Known for her style and image, the evolution of Rihanna's music and fashion sense have been constantly followed by the media. In 2009, New York magazine described Rihanna's early look as that of "a cookie-cutter teen queen", noting she has the ability "to shift looks dramatically and with such ease". Around the time of the release of her second studio album, A Girl like Me (2006), many critics felt that Rihanna's style, sound and musical material were too similar to those of Beyoncé. In an interview with Look magazine, Rihanna spoke about comparisons to Beyoncé: "Beyoncé is a great artist and I feel honored to be mentioned in the same sentence, but we're different performers with different styles". She revealed during Oprah's Next Chapter that Def Jam's pop-princess blueprint made her feel claustrophobic during her early years with the label. According to Rihanna, "I felt like they were giving me a blueprint. [...] They had a brand, they had an idea of what they wanted me to be without figuring out who I was." With the release of her third album, Good Girl Gone Bad (2007), Rihanna dismissed her innocent image for an edgier look with a new hairstyle, which was inspired by Charlize Theron's bob cut in the science fiction thriller Æon Flux (2005). She followed the likes of recording artists Janet Jackson and Christina Aguilera who also shed their innocent image for an edgier look and sound.
A Blu-ray version of the film was released April 21, 2009. Unlike the laserdisc release, the Blu-ray version includes no special features. The laserdisc release included commentary, documentaries and alternative endings not included in the Blu-ray or DVD releases.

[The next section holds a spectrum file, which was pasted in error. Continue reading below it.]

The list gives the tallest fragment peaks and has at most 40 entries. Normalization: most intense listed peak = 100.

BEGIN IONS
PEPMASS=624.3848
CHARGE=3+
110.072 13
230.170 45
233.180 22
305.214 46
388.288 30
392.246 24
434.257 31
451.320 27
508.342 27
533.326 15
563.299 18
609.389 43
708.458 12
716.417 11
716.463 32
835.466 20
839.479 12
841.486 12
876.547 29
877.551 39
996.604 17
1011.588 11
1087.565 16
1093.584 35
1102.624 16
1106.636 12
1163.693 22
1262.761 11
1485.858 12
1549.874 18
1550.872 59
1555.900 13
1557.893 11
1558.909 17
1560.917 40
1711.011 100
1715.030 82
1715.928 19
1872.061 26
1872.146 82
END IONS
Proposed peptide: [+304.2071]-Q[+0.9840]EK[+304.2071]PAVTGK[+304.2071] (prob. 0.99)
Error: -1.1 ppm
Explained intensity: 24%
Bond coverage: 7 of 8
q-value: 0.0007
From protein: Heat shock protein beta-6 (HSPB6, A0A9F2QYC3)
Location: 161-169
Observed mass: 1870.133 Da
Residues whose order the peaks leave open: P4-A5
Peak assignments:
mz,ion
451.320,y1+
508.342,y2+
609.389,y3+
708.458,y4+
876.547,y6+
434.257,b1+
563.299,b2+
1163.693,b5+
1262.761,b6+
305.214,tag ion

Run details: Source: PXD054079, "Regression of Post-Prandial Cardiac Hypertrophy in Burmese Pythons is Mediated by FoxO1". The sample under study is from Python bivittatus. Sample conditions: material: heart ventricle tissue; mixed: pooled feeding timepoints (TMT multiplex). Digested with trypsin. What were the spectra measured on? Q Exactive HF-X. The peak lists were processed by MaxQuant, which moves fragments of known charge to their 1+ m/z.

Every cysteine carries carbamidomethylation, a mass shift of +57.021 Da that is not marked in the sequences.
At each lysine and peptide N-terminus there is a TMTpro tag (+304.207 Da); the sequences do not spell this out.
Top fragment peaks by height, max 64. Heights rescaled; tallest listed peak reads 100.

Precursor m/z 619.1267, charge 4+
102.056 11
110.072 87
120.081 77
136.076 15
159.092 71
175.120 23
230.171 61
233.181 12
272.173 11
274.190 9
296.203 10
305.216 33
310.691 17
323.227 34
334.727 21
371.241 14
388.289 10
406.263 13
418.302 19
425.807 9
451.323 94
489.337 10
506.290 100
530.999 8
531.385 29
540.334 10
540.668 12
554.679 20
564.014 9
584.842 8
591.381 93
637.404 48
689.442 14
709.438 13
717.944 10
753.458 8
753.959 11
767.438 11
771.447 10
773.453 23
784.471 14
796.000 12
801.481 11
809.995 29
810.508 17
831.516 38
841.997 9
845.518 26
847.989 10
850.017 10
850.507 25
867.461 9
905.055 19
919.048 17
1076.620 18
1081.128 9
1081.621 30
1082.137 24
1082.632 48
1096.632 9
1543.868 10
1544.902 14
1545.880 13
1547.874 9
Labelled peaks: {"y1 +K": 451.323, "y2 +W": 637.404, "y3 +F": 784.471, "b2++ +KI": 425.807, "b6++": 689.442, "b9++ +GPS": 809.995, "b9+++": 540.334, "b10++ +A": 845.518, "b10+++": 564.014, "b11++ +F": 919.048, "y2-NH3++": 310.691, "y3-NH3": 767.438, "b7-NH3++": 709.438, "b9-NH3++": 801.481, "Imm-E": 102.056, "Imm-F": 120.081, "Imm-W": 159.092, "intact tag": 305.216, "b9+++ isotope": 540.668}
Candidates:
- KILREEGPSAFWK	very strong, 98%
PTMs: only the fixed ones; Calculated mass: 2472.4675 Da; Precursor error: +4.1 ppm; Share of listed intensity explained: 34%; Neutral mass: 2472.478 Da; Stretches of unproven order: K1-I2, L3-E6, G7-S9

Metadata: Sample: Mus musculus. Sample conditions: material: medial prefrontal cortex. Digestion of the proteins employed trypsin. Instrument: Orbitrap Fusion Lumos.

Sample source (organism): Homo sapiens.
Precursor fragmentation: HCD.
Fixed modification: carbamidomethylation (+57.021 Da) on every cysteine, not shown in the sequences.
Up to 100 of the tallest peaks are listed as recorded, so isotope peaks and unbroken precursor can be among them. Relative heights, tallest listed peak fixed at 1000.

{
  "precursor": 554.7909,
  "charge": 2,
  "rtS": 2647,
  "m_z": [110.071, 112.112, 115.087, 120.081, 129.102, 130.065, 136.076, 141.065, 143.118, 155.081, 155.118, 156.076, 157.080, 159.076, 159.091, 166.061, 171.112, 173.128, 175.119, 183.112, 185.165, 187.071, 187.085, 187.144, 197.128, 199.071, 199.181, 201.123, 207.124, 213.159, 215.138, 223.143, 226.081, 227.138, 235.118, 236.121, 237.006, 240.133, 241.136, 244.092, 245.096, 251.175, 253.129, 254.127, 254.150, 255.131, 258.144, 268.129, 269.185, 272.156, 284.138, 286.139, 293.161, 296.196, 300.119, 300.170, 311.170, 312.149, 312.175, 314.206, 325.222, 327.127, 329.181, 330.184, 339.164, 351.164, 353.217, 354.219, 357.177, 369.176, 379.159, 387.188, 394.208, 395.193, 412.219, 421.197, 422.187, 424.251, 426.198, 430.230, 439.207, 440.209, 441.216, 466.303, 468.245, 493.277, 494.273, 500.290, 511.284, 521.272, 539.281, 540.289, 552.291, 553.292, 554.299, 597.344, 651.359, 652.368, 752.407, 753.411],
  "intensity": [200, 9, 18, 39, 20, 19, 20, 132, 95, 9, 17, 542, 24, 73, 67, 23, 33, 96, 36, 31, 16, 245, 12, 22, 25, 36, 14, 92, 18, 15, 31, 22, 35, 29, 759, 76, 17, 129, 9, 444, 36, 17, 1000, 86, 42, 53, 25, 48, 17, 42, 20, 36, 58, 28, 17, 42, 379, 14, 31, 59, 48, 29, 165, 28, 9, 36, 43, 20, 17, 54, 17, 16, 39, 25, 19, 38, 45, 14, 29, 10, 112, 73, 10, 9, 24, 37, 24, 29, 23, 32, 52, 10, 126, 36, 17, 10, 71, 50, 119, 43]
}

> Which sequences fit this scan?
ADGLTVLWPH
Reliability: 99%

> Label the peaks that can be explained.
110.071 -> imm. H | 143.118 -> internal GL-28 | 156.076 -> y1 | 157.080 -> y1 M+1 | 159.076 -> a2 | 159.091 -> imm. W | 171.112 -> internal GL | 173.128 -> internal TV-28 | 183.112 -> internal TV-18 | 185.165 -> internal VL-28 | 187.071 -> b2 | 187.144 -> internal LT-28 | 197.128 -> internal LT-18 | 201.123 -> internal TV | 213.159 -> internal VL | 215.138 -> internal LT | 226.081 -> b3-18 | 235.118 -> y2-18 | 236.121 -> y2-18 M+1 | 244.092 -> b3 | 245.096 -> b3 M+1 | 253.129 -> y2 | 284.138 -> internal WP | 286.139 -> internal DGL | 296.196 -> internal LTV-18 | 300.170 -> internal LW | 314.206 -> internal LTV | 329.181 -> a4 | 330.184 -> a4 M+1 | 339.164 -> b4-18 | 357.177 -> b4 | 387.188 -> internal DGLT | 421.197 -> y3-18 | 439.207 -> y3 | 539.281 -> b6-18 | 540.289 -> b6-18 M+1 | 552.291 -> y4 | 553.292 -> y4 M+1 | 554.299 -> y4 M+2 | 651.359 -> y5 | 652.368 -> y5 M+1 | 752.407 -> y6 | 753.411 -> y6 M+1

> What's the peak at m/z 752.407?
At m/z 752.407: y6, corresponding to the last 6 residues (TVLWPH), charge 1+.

DISPATCH -- Below from co-producer Marcela Gaviria (1/20/10) The nights of Port-au-Prince are pitch black, yet filled by a cacophony of sounds. After sunset, you can hear the sound of thousands of refugees singing hymns as they lull themselves to sleep on the debris and trash strewn streets. As the night sets deep, the sounds of howling dogs and C-130s, landing and taking off, takes over. Aunt Fifi's home in Delmas 5, our modest base which sits perched above the airport, rattles every time a plane flies overhead. But then this morning at 6:03 am, just at sunrise, when the sound of hooting owls and crowing roosters was picking up, the earth growled -- and then our house rattled. The perfume bottles on the crowded dresser drawer clinked together, the windows shook, and in a matter of seconds, everybody in the house was bolting towards the courtyard. There have been over sixty aftershocks since the earthquake hit Leogande January 12th. But this one registered 5.9. Another earthquake -- a small one. The epicenter over 30 kilometers away. At a makeshift camp just down the hill, scores of refugees panicked. Their cries carried up the street. My housemates, two Haitian brothers whom I know from New York, a photographer, and a group of young nurses from Orlando, Florida, wondered if the wall next to us would withstand another tremor. A few miles away, in the upscale neighborhood of Petionville, a Portuguese journalist was so startled by the quake, he jumped out his second floor window. I learned that hours later from a nurse at the University Hospital near Champs du Mars. Nurse Betty told me he was the first journalist to be evacuated from Haiti. He's now being treated on the USS Comfort which sits just off Haitian shores. At the University Hospital, the quake caused another sort of panic. Fearing that the already unstable main building would collapse, hundreds of patients were moved to the outside courtyard. Now, every inch of open space is cramped with rickety beds, soiled mattresses and provisional cots. It's a sea of amputees, bandages steeped with yellow pus. Flies and trash everywhere. And yet there is little moaning. These patients have survived a quake, have withstood being trapped under rubble for hours, days. They've lost loved ones. One patient says of his stump, "C'est la vie." The inner courtyard is shaded by a few large oak and mango trees. Sheets have been tied together to provide some shade. There is a woman trying to breast feed her newborn baby. An old man with soiled underwear. A teenager with silk pink pajamas stained with pus from her amputation at the shoulder. A young boy, stares at his bleeding stump. A man comforts his baby girl who has lost both her legs. A woman taps me on the shoulder. She implores me in Creole to find some help. Her son has already lost his leg above the knee. His other leg is swelling up, the skin parting. Another amputation imminent. The number of patients grows by the hour. Cars arrive with victims that feared losing their limbs if they sought medical care. But they come now. They know gangrene and septicemia can take their lives. As cars zoom up the driveway, recently operated patients lying on the entrance, lean in, to avoid being grazed by the cars. And today, eleven days after the earthquake, an 86-year-old woman has been pulled out of the rubble. She is sunken, all bones, barely breathing. Hundreds of flies, as if they could smell death, hover close. A nurse must clean the maggots off her private parts to place a foley catheter. The old woman will be flown to USS Comfort. The nurse treating her, a young Haitian woman called RN Gardine, says "The doctor says she won't make it. But who knows? She fought this long. " The courtyard is swarming with Scientologists, flown in by John Travolta. They all wear bright yellow shirts that read "Something can be done about it." They take pictures of the wounded and of each other. A young man documents their every move with a Sony Camcorder. They talk to the patients in English, and get responses in Creole. They hand out literature in French. "How to clean your wound," By L. Ron Hubbard. I ask a young woman with blonde hair and a nose job if they are trained for this. "We aren't, but we'll help with anything." I ask her what her mission is. "To provide grief counseling," she says. Walter, a trained paramedic with the New York City Fire Department, has been flown into Haiti by the Scientologists. "I'm no Scientologist" he tells me. "But this place seriously needs some help." He intends to check every patients vitals, make sure nobody is spiking a fever, but first he must clean all the trash. The place is more refugee camp than hospital. "These people worry that the hospital will fall on top of them," Walter tells me, "But they are more likely to die from a secondary infections spreading out here, than from being crushed by a wall." Further up the walkway, the wounds are more gaping, the pain more severe. Surgeons from Mt. Sinai Hospital in New York inspect stumps. Many are wide open -- flesh, bone, tendons exposed. Dr. Alice, from Dartmouth, tells me that if infection is present, they can't suture the stump. "The infection has to drain and the dead tissue has been cleaned up before we can sew them back up." Dr. Alice has been here for seven days. She tells me that at first there wasn't enough painkillers or antibiotics. "But it's getting better. We have most of the supplies we need," she says. Later, a doctor from Mt. Sinai comes out of the operating room and confides they've run out of alcohol to sterilize the equipment. "The operating room has come to a full stop. We need the alcohol." The closer you get to the operating room, the more gruesome the scene. I'm too squeamish to go further. I can hear the scream. Right next to the operating room is a tent, the equivalent of an Intensive Care Unit. A woman, with breasts exposed, foams at the mouth. An elderly man, forced to lay in the sun, moans. A beautiful young boy asks the doctor if he will ever play soccer. A young woman, paralyzed from the neck down, is flanked by a grieving family. Everyone else seems to be fast asleep, or dying. There is one man, frail, sunken, exhausted, that looks like he is seconds from being dead. His breath is shallow, almost irregular. He is covered in flies. Two days later we return to the hospital. I am convinced that many have died since. But there is evident progress. The hospital entryway is no longer overflowing with patients. Tents have been erected, resembling more of a MASH unit than a makeshift camp. Several patients have been dismissed. And yes, a handful or so, have died. The frail, sunken man, covered in flies, is one of them. His body was stacked in the overflowing morgue. Until someone noticed his leg twitching. He was brought back from the dead. He now lies peacefully on a soiled cot. Flies no longer cover his torso. He breathes easily. The doctor now calls him "Black Jesus." 2b1af7f3a8